It will be interesting to ask this simple question. Had Ravana won the final war instead of Rama, would our concept of right and wrong have undergone any change?

Maybe, the poets would have told us that Ravana followed the Dharma to the last word. History is always written by the victors. His abduction of Sita might have been justified as a revenge for mutilation of his sister by Lakshmana. When Rama could not accept his wife without a test of purity by fire, Ravana had stood by his wife in a much more serious circumstance.

Valmiki Ramayana speaks about an incident when Angada and other Vanaras entered Ravana’s harem and molested Mandodari. This was done as a war strategy to prevent Ravana from completing his prayer that might have made him invincible. However, Ravana accepted his wife even after the incident and was not worried about what the world would think about her. There was no Agnipariksha for Mandodari.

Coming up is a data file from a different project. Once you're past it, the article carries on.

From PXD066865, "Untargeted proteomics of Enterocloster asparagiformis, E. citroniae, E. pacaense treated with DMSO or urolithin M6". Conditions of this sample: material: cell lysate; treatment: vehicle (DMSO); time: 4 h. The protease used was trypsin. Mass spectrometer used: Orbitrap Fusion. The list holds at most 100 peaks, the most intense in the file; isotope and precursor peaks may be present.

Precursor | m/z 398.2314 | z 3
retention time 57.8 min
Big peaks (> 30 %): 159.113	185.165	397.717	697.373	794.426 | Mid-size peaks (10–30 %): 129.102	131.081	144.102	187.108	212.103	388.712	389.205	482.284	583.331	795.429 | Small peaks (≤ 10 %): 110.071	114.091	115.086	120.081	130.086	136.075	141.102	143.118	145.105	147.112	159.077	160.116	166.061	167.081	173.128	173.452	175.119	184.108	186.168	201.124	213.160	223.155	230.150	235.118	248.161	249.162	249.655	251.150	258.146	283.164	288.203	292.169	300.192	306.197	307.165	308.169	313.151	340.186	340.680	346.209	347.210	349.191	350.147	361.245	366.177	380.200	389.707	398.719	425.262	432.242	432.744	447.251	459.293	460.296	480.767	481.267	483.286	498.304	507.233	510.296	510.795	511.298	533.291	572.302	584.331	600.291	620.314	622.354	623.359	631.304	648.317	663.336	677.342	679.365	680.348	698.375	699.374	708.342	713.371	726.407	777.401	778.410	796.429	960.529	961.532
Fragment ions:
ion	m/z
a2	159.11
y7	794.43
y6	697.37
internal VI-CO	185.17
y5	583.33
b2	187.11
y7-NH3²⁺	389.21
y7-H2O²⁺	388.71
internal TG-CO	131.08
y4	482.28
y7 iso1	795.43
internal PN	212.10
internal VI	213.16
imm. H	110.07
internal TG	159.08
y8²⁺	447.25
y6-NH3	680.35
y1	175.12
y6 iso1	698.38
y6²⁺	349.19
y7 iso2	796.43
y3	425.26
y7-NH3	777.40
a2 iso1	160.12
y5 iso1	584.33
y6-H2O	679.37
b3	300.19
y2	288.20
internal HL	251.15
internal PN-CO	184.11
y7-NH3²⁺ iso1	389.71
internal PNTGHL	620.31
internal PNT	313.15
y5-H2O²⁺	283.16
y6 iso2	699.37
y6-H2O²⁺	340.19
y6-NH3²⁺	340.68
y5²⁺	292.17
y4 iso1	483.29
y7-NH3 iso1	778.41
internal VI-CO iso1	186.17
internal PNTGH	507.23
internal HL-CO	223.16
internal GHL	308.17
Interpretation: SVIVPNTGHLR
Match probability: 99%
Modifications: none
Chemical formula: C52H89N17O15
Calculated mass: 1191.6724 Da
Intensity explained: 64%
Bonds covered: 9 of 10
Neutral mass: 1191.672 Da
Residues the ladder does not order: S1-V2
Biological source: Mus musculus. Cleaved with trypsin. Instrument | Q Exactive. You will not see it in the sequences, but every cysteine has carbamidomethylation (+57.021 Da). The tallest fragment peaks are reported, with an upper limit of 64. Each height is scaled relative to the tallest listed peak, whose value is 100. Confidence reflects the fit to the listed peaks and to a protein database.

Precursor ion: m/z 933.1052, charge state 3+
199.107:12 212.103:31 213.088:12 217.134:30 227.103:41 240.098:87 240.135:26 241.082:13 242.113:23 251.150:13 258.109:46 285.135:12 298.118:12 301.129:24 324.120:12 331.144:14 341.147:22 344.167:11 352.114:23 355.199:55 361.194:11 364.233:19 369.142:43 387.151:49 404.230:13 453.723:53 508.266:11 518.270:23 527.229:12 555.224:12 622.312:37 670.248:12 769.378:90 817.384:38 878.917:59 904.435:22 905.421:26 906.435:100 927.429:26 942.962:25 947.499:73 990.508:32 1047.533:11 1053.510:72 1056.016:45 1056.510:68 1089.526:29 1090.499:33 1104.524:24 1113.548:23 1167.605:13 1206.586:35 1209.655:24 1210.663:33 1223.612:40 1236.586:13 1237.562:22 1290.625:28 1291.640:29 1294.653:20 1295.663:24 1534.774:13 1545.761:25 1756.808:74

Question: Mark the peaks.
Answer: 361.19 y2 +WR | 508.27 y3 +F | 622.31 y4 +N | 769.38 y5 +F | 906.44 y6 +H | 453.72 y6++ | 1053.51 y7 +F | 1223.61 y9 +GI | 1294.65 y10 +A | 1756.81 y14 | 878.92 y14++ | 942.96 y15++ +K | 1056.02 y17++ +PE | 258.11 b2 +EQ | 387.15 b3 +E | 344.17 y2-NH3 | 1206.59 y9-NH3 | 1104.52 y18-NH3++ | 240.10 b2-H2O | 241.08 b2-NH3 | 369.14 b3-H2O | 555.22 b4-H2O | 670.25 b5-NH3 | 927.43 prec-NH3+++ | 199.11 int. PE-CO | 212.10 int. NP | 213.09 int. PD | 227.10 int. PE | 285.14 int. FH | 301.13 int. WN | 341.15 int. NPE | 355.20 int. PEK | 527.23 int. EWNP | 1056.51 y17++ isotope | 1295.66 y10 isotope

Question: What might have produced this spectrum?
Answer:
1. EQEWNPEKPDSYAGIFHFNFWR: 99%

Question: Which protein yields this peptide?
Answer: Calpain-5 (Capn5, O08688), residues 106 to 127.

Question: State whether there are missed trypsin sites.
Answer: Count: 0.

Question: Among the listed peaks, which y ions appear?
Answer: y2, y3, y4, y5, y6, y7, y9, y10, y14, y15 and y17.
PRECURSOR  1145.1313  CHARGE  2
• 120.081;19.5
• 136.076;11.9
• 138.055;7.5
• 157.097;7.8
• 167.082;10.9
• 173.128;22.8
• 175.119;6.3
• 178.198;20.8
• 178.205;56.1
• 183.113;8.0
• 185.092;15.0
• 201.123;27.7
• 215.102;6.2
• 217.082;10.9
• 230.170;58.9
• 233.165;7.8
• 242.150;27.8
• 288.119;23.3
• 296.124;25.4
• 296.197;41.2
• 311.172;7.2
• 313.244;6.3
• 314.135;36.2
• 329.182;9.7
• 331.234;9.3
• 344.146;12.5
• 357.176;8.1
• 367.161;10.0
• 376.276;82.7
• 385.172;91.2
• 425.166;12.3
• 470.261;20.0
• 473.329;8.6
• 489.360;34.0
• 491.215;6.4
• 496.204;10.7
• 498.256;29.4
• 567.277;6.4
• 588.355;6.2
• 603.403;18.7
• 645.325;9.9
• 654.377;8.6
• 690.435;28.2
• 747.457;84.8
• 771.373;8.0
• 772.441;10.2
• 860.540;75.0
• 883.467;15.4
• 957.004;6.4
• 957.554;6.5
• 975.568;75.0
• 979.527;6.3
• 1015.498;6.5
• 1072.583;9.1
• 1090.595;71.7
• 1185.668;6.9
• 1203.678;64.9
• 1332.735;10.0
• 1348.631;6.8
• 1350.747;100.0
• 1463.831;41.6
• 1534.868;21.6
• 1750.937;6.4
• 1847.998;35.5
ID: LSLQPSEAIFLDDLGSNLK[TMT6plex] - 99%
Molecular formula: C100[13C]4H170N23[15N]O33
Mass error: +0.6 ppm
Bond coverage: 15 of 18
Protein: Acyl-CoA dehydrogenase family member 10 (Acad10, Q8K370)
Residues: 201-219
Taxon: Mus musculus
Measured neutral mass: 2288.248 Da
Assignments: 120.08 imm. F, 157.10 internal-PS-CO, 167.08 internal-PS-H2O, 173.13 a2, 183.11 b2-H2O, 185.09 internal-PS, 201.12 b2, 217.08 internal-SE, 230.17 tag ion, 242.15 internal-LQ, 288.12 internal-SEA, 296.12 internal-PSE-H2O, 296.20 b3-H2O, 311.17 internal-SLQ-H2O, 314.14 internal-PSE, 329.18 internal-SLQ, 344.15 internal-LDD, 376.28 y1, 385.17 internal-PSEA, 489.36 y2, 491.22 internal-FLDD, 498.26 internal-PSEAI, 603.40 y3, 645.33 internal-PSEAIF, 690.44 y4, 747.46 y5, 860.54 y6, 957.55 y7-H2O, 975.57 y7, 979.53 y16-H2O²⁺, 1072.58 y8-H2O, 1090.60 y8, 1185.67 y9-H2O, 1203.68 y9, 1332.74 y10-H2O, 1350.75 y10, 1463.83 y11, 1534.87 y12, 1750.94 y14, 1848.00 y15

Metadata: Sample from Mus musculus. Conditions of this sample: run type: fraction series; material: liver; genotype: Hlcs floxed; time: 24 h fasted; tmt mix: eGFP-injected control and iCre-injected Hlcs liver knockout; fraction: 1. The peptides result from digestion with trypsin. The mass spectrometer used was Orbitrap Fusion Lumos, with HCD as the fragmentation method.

This may earn him lots of fans from the modern day feminists, but a deeper reading of the epic will make them understand that while Ravana could charm any number of ladies to his bed, he was not above using force whenever he felt necessary.

Own Code of Ethics

He lived by his own code of ethics. Unlike his foe who is Dharma incarnate, Ravana is a mixture of good and the bad, the magnificent and the mundane. He is great and mean at the same time. Even if he had won the decisive battle with Rama, he would have never become a God like what Rama became in later years. Ravana had his flaws that made him too humane to be a God.

The followers of Jabali might even now argue that it was Ravana who won the war ultimately. They might point out that while Sri Rama for all his virtues led a miserable life, it was Ravana who was successful as per their tenets.

Lord Rama suffered an exile of fourteen long years, his wife was abducted by a powerful man and he had to struggle hard to reclaim her. He was forced to kill Bali against his conscience. After his victory, he had to order his wife for a test of purity just to satisfy the society. Even after regaining his kingdom and ruling exemplarily, happiness eluded him. He was forced to abandon his beloved wife fearing slander and his sons were born away from him. When he was reunited with his family, it was not the happiness of a reunion that awaited him. It was the grief of losing his wife forever when he ordered her a second Agnipariksha.